feedback was the real reward, as it boosted morale.
5. Review and learn. Any problems were constantly reviewed
and communicated across the organisation. Most crucially, they were
learnt from to improve health and safety.
Stephen Williams, HSE director of operational
strategy and London 2012 Games, said: "This is one of several
research projects funded by HSE to create a learning legacy from
the Olympic construction project. Evidence that change in
workers' safety behaviour has been sustained since they left the
Olympic Park is a very encouraging sign that transfer of the good
practice to other construction projects is already happening.
HSE is taking the lessons learned out to construction companies of
all sizes and challenging them to prioritise health and safety and
aim for a standard of excellence."
Dr Vassie added: “Part of the investment the
UK has placed in hosting the Olympics is in the legacy it leaves
behind. We hope it will play a part for years to come, by inspiring
improvements in health and safety standards that reduce injury and
ill-health in one of our most hazardous industries."
For the summary of the research, please click
here, or for a list of recent projects IOSH has been involved
in, visit our
list of published research documents.
Notes to editors:
The research was conducted as part of the Olympic Delivery
Authority's Learning Legacy programme. HSE and IOSH
co-operated with the ODA on a series of research reports to
identify and analyse the health and safety good practice and
lessons learned from the London 2012 construction project.
IOSH is the chartered body for health and safety professionals.
With more than 41,000 members in 85 countries, we’re the world’s
biggest professional health and safety organisation.
We set standards, and support, develop and connect our members
with resources, guidance, events and training. We’re the voice of
the profession, and campaign on issues that affect millions of
IOSH was founded in 1945 and is a registered charity with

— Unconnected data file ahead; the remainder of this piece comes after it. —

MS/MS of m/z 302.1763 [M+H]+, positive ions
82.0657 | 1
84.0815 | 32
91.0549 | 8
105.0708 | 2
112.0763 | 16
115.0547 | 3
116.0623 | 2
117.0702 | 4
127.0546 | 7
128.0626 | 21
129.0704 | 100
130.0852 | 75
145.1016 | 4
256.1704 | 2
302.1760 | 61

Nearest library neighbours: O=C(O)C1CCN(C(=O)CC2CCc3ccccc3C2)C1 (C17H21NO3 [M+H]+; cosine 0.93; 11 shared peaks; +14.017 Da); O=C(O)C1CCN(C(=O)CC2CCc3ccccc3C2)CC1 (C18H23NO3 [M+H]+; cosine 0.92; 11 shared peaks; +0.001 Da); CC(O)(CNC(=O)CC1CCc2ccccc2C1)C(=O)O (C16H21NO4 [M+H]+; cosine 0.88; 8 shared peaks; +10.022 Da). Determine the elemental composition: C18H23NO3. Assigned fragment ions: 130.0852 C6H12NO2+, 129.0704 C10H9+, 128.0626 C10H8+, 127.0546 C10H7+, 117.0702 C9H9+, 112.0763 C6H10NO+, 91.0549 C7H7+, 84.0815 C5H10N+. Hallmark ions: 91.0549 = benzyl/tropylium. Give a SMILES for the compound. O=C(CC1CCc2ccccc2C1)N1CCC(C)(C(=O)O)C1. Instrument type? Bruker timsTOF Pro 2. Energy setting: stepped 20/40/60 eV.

international NGO status.
About Loughborough University
Loughborough is one of the country’s leading universities, with
an international reputation for research that matters, excellence
in teaching, strong links with industry, and unrivalled achievement
in sport and its underpinning academic disciplines.
It was awarded the coveted Sunday Times University of the Year
2008-09 title, and is consistently ranked in the top twenty of UK
universities in national newspaper league tables. In the 2011
National Student Survey, Loughborough was voted one of the top
universities in the UK, and has topped the Times Higher Education
league for the UK’s Best Student Experience every year since the
poll's inception in 2006. In recognition of its contribution to the
sector, the University has been awarded six Queen's Anniversary
Loughborough is also the UK’s premier university for sport. It
has perhaps the best integrated sports development environment in
the world and is home to some of the country’s leading coaches,
sports scientists and support staff. It also has the country’s
largest concentration of world-class training facilities across a
wide range of sports.
It is a member of the 1994 Group of 19 leading
research-intensive universities. The Group was established in 1994
to promote excellence in university research and teaching. Each
member undertakes diverse and high-quality research, while ensuring
excellent levels of teaching and student experience.
For more information please contact:
- Tim Walsh, Media
Manager, +44 (0)116 257 3252 or +44 (0)797 660 4715
- Amy Chappell,
Media Officer, +44 (0)116 257 3141 or +44 (0)798 000